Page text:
Maven, GM’s Car Sharing Program, Expands To Los Angeles

The service, with rentals starting at $6 an hour, is targeting non-car-friendly neighborhoods.

Maven, GM’s Car Sharing Program, Expands To Los Angeles
[Photo: Steve Fecht, courtesy of General Motors]

GM is expanding its Maven car-sharing service, a ZipCar/Uber/Lyft alternative, into Los Angeles. Maven, which launched earlier this year with rentals starting at $6 an hour, allows drivers pick up vehicles from pickup/dropoff points and then return them when they are done.

At GM’s launch event on Thursday, GM vice president of Urban Mobility and Maven Julia Steyn said that “Los Angeles is a natural fit for Maven because of the city’s incredible appetite for cars. We are excited to offer an elevated car-sharing experience with seamless connectivity in a fleet of luxury sedans, electric vehicles, and SUVs.”

For its Los Angeles launch, which will include 60 initial vehicles for ride-sharing, pickup/dropoff points will be concentrated in downtown Los Angeles–the most pedestrian-friendly and arguably least auto-oriented area in the famously car-loving city. According to GM, Maven stations will initially be located in downtown Los Angeles, the South Park neighborhood adjacent to Staples Center, Little Tokyo, and around the University of Southern California.

GM gets one major benefit from leasing vehicles at $6 or $8 an hour–they expose customers to the automaker’s newest (and option-filled) models. Customers have the choice of Chevrolet Cruze, Malibu, Tahoe, and Volt, GMC Acadia and Yukon, and luxury Cadillacs. All the cars include amenities like OnStar, SiriusXM radio, and unlimited 4G data–with insurance and fuel included as well. For GM, in essence, it’s a way to get customers to test-drive their cars while also generating income for the automaker. Lyft drivers can also use Maven.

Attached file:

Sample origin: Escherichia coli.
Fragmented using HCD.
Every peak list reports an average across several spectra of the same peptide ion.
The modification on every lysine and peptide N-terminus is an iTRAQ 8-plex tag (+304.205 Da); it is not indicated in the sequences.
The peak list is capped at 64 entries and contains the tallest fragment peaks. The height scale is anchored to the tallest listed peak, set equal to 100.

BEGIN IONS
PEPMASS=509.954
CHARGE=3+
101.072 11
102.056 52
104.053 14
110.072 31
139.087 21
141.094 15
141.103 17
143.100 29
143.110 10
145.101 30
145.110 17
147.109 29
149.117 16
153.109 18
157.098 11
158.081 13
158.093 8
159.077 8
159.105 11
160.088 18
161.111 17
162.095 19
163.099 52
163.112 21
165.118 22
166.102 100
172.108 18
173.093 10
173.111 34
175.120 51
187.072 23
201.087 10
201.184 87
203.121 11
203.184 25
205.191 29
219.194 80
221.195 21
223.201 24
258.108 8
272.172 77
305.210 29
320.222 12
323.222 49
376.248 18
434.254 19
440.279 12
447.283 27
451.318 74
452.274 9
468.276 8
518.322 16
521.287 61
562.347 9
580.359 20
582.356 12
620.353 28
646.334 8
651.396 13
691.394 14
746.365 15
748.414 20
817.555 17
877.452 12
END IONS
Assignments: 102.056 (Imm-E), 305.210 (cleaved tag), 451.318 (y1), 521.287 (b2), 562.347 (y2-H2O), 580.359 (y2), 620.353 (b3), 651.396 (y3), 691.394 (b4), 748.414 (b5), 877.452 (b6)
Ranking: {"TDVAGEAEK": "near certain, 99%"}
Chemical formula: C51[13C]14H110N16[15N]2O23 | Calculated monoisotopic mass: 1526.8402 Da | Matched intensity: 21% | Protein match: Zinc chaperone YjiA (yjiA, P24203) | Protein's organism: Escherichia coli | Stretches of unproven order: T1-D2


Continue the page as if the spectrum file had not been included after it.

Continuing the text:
According to GM, more than 11,000 Maven members and Lyft drivers have made more than 12,000 reservations for the service and driven more than 23 million miles. Maven’s Los Angeles launch follows a recent expansion into San Francisco, and the service also operates in Ann Arbor, Boston, Chicago, Detroit, New York, and Washington, D.C.

Lyft allegedly turned down an acquisition offer from GM earlier this year, and the two companies continue to have close ties and collaborate on a variety of projects. For automakers, car-sharing and ride-sharing continue to be big business.

About the author

Based in sunny Los Angeles, Neal Ungerleider covers science and technology for Fast Company. He also works as a consultant, writes books, and does other things.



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